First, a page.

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How COVID-19 Influenced HBO's The Last Of Us

In 2023, PlayStation is ramping things up as it looks to release two adaptations of its most famous franchises. Later on in 2023, the "Gran Turismo" movie, which is based on a true story, will hit theaters. But the studio's next project — an adaptation of "The Last of Us" for HBO — comes out much sooner. Releasing January 15th, "The Last of Us" will reportedly stay very faithful to the original story. Series creator Neil Druckmann recently told The Hollywood Reporter that the HBO adaptation won't "tell any stories beyond adapting the games," perhaps as a jab at the deviations of shows like "Game of Thrones" and "The Witcher" that alienated fans of the source material.

However, in a recent chat with Collider, Druckmann and showrunner Craig Mazin, the creator of HBO's "Chernobyl," said that the COVID-19 pandemic influenced some aspects of the show. The pandemic has affected just about everyone and every industry in some way — it caused a number of delays in the gaming industry and even a few cancellations — and work on the narrative of HBO's "The Last of Us" adaptation was impacted, too. In the interview, Mazin said that aspects of the cordyceps virus will be changed, in part because "the audience is smarter about pandemics than they were five years ago."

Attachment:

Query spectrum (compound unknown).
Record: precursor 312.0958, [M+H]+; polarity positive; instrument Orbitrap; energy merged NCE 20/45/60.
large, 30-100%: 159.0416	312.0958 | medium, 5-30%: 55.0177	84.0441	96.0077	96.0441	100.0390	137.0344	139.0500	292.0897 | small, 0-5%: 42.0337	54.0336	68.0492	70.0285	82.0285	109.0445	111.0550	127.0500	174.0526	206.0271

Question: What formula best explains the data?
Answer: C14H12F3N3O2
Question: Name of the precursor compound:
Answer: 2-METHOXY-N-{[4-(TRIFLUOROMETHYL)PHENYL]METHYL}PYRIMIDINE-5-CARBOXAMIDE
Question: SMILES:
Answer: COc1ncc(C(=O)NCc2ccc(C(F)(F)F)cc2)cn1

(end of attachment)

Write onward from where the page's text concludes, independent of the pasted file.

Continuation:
The COVID-19 pandemic made the showrunners rethink how the cordyceps virus is presented

Neil Druckmann and Craig Mazin primarily spoke on the changes to the cordyceps virus in their sit-down with Collider, and how the real science behind the virus led to the alterations in its presentation. "Cordyceps is a fascinating concept, and it's absolutely real," Mazin said. "We wanted to push that a little further... because the realer that is, the more we connect to the characters." The cordyceps virus is actually real, but it doesn't affect humans, and instead almost exclusively affects insects. 

Nevertheless, the showrunners wanted to use the science of the cordyceps virus to make it feel more real. Ophiocordyceps unilateralis is a natural virus, and we've known about and studied it for decades. Similarly, the COVID-19 virus didn't exactly come out of nowhere, and the team behind HBO's "The Last of Us" wanted to show that pandemics — even pandemics made up for video games — aren't the result of happenstance. "When the outbreak happens, it's not happening suddenly or capriciously," Mazin said. "It was always gonna happen. We just happen to be there today to see it."

Druckmann went on to describe other aspects of the virus that were altered, like how it will no longer be transmitted through the air and be depicted as an interconnected network — perhaps like mycelium, the neuron-like interconnected fungi embedded in forest ecosystems worldwide. "It became very scary to think that they're all working against us in this unified way, which was a concept that I really liked," Druckmann said.